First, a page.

(B) Alternatively, service of a summons and complaint upon a defendant of any class referred to in paragraphs (1)-(5) and (7) of this subdivision of this rule may be made by the plaintiff by mailing a copy of the summons and the complaint by first-class mail, postage prepaid, to the person to be served, together with two copies of a notice and acknowledgement conforming substantially to a form adopted by the Supreme Court and a return envelope, postage prepaid, addressed to the sender. If no acknowledgement of service is received by the sender within twenty days after the date of mailing, service of such summons and complaint shall be made pursuant to subdivision ©(1)-(3) of this rule in the manner prescribed by subdivisions (d)(1)-(5) and (d)(7). Unless good cause is shown for not doing so the court shall order the payment of the costs of personal service by the person served if such person does not complete and return within twenty days after mailing, the notice and acknowledgement of receipt of summons. The notice and acknowledgement of receipt of summons and complaint shall be executed under oath or affirmation.

© Service of a summons and complaint upon a defendant of any class referred to in paragraphs (1) through (5) and (7) of this subdivision may also be made by the plaintiff or an attorney of record for the plaintiff using a commercial delivery company that (i) maintains permanent records of actual delivery, and (ii) has been approved by the circuit court in which the action is filed or in the county where service is to be made. The summons and complaint must be delivered to the defendant or an agent authorized to receive service of process on behalf of the defendant. The signature of the defendant or agent must be obtained. Service pursuant to this paragraph shall not be the basis for a judgment by default unless the record reflects actual delivery on and the signature of the defendant or agent, or an affidavit by an employee of an approved commercial delivery company reciting or showing refusal of the process by the defendant or agent. If delivery of process is refused, the plaintiff or attorney making such service, promptly upon receipt of notice of such refusal, shall mail to the defendant by first class mail a copy of the summons and complaint and a notice that despite such refusal the case will proceed and that judgment by default may be rendered against the defendant unless he or she appears to defend the suit. A judgment by default may be set aside pursuant to Rule 55© if the court finds that someone other than the defendant or agent signed the receipt or refused the delivery or that the commercial delivery company had not been approved as required by this subdivision.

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I am not sure if what they did fits the rule - that is where I am confused. :confused:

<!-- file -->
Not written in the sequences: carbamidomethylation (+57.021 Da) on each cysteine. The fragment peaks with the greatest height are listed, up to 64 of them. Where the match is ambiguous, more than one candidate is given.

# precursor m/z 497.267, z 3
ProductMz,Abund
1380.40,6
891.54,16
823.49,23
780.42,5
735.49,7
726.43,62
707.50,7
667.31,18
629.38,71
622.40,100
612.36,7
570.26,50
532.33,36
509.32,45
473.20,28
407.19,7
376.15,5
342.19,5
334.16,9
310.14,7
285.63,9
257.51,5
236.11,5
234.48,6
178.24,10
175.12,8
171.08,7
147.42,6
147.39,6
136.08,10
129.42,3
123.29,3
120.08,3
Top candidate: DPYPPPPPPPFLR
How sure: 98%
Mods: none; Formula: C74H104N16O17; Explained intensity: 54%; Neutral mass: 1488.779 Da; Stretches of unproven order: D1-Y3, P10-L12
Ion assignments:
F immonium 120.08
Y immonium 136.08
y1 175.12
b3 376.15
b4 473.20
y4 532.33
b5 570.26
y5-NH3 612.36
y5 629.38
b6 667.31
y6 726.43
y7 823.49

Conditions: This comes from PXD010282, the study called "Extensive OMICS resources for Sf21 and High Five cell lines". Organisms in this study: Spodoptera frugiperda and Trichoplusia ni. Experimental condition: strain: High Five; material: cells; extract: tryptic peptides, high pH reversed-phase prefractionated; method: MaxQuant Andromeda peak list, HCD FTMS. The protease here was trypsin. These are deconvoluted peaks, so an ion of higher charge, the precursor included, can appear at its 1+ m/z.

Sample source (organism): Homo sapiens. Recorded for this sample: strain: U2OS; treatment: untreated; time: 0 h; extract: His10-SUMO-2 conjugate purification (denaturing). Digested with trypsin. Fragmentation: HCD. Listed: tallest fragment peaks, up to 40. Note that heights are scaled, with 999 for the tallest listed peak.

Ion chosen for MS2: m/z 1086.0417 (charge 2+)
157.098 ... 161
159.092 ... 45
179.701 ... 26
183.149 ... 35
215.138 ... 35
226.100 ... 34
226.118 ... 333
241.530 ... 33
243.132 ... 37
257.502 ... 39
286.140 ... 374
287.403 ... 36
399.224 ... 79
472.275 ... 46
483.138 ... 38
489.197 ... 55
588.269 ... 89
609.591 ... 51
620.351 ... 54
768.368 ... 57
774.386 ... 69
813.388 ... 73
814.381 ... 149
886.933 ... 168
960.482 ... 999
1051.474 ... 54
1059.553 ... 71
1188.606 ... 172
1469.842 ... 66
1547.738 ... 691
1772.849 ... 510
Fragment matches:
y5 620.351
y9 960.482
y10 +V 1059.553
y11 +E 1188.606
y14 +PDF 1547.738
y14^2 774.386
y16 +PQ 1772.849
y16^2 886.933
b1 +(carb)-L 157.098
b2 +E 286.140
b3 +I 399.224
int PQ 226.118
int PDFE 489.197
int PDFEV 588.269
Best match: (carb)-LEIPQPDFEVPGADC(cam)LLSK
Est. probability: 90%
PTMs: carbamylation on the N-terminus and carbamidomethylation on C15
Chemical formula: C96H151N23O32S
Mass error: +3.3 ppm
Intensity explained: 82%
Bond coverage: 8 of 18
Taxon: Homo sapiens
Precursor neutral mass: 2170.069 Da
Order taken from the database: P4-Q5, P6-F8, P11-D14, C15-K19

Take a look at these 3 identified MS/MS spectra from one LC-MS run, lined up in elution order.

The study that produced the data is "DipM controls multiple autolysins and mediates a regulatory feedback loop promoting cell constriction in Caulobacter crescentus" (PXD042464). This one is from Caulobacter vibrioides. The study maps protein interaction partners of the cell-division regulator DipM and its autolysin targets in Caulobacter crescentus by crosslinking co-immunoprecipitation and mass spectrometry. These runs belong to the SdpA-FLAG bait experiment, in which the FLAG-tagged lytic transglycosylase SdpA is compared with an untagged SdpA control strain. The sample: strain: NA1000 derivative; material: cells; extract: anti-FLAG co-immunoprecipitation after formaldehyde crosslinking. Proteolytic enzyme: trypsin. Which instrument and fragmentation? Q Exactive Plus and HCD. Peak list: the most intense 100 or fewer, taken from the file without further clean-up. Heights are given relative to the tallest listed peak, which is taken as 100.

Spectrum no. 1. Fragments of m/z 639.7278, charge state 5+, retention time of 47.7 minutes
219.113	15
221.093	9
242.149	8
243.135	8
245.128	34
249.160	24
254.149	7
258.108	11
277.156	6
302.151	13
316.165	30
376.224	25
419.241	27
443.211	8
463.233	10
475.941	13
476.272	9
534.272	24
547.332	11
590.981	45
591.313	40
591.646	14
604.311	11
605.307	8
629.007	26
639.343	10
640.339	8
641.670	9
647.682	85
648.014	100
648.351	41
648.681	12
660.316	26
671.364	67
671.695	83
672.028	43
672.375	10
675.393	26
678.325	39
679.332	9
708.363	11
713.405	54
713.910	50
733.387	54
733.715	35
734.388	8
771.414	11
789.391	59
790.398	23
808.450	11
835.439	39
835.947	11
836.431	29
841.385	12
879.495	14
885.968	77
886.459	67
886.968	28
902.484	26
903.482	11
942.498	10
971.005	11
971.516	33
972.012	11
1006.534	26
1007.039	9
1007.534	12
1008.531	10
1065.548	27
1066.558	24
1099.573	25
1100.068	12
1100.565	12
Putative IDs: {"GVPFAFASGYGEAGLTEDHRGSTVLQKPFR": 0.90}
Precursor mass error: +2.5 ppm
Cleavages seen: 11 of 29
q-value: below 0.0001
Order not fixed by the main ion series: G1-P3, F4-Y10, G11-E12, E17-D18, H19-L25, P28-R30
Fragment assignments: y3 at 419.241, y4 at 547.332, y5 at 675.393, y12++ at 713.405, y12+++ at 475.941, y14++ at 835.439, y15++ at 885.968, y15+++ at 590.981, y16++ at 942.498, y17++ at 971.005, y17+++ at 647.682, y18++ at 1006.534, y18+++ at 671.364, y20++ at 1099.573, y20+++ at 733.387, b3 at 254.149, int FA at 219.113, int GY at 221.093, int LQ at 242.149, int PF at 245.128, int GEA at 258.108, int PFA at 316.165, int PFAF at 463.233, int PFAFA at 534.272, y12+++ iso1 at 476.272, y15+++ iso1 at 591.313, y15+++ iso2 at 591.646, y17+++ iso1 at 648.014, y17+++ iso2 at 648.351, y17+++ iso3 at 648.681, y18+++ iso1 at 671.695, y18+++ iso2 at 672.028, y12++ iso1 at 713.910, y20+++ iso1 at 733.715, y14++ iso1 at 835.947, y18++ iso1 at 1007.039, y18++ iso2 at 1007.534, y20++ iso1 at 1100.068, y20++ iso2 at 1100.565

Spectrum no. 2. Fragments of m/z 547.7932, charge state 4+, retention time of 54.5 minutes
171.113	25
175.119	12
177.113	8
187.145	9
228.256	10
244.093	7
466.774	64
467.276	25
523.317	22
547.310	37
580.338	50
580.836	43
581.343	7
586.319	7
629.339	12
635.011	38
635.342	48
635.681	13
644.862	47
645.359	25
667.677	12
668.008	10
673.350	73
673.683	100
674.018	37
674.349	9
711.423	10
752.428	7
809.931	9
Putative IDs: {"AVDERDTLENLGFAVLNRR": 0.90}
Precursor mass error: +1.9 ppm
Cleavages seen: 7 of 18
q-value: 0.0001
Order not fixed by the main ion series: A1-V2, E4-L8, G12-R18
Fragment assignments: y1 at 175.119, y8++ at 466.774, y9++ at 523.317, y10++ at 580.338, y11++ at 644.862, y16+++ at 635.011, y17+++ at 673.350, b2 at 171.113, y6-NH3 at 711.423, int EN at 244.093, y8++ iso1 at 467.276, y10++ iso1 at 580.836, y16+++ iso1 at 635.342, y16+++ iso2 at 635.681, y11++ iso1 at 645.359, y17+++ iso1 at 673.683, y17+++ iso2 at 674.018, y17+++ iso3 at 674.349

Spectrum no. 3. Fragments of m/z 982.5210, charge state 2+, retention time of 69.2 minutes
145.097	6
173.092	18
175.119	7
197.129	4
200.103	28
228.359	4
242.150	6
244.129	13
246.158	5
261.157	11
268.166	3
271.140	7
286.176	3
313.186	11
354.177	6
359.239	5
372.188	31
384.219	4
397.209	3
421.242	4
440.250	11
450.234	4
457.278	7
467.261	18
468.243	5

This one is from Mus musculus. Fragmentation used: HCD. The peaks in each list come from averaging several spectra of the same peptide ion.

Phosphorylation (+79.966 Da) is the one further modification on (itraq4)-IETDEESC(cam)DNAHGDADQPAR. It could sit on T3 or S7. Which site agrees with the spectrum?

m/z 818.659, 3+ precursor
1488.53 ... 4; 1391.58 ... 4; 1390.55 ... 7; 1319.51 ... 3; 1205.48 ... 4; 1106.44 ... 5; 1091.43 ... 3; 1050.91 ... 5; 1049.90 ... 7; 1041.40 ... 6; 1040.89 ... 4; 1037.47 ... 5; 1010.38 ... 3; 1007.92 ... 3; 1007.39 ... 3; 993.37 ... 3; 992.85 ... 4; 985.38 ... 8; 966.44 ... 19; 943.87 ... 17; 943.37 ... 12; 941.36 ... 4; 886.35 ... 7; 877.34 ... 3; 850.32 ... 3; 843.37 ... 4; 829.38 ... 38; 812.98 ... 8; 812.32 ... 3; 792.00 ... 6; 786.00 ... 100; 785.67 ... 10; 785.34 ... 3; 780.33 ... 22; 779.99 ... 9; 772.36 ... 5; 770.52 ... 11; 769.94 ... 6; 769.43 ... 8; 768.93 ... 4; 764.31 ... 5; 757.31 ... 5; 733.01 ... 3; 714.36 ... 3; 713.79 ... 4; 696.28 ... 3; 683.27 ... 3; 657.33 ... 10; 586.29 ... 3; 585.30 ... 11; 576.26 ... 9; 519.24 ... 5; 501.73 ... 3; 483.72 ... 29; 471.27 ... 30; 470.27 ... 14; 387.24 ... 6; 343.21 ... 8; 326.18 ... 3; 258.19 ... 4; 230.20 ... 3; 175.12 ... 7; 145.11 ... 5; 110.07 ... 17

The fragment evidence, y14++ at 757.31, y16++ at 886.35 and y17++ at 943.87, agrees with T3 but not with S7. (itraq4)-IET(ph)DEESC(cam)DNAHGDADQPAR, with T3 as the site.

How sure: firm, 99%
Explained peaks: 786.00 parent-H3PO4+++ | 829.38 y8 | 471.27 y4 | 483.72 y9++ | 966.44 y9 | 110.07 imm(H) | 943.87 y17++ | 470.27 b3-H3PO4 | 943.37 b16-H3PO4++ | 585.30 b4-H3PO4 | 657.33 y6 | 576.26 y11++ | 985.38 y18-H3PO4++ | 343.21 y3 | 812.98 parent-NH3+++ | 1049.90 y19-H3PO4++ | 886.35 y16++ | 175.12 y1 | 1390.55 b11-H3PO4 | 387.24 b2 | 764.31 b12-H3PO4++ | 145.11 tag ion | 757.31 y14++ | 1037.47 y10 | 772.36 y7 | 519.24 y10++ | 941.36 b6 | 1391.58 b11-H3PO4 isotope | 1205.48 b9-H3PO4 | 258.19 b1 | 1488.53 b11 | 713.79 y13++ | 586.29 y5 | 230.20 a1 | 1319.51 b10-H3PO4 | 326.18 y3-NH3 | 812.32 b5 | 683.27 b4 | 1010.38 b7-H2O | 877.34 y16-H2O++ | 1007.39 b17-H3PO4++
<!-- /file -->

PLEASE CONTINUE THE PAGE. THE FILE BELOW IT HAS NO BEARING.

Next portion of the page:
The mininum required in Ohio is service by any form of mail with return receipt requested and delivery restricted to the adressee.

In Arkansas, they can leave it with someone in the same family at least 14 years old, or leave a copy of the summons at the house (dwelling place).

So, they followed proper procedure for Arkansas, but not Ohio. And, I am not sure which they should have followed.

I think Ohio because that was the place of my current, permanent residence at the time AND they knew of my place of employement at the time the judgment was awarded. I am certainly no legal expert, but I think it's arguable.

Thanks for the post, though.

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Guest usctrojanalum

As a general rule, where ever your drivers license or state identification card says you are a resident of that is where the summons should be served. That is just a broad statement that does not cover exceptions or other variations that may change what proper service is.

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As a general rule, where ever your drivers license or state identification card says you are a resident of that is where the summons should be served. That is just a broad statement that does not cover exceptions or other variations that may change what proper service is.

I had an Arkansas DL at the time, but was in the military as well. Arkansas was my Home of Record, but Ohio was my state of legal residence.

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Guest usctrojanalum

If you had a Arkansas DL at the time, - you would have a hard time getting the service thrown out if service was made in Arkansas.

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If you had a Arkansas DL at the time, - you would have a hard time getting the service thrown out if service was made in Arkansas.

Military members are not required to change their DL when they move or vehicle registration. They can keep their HOR DL.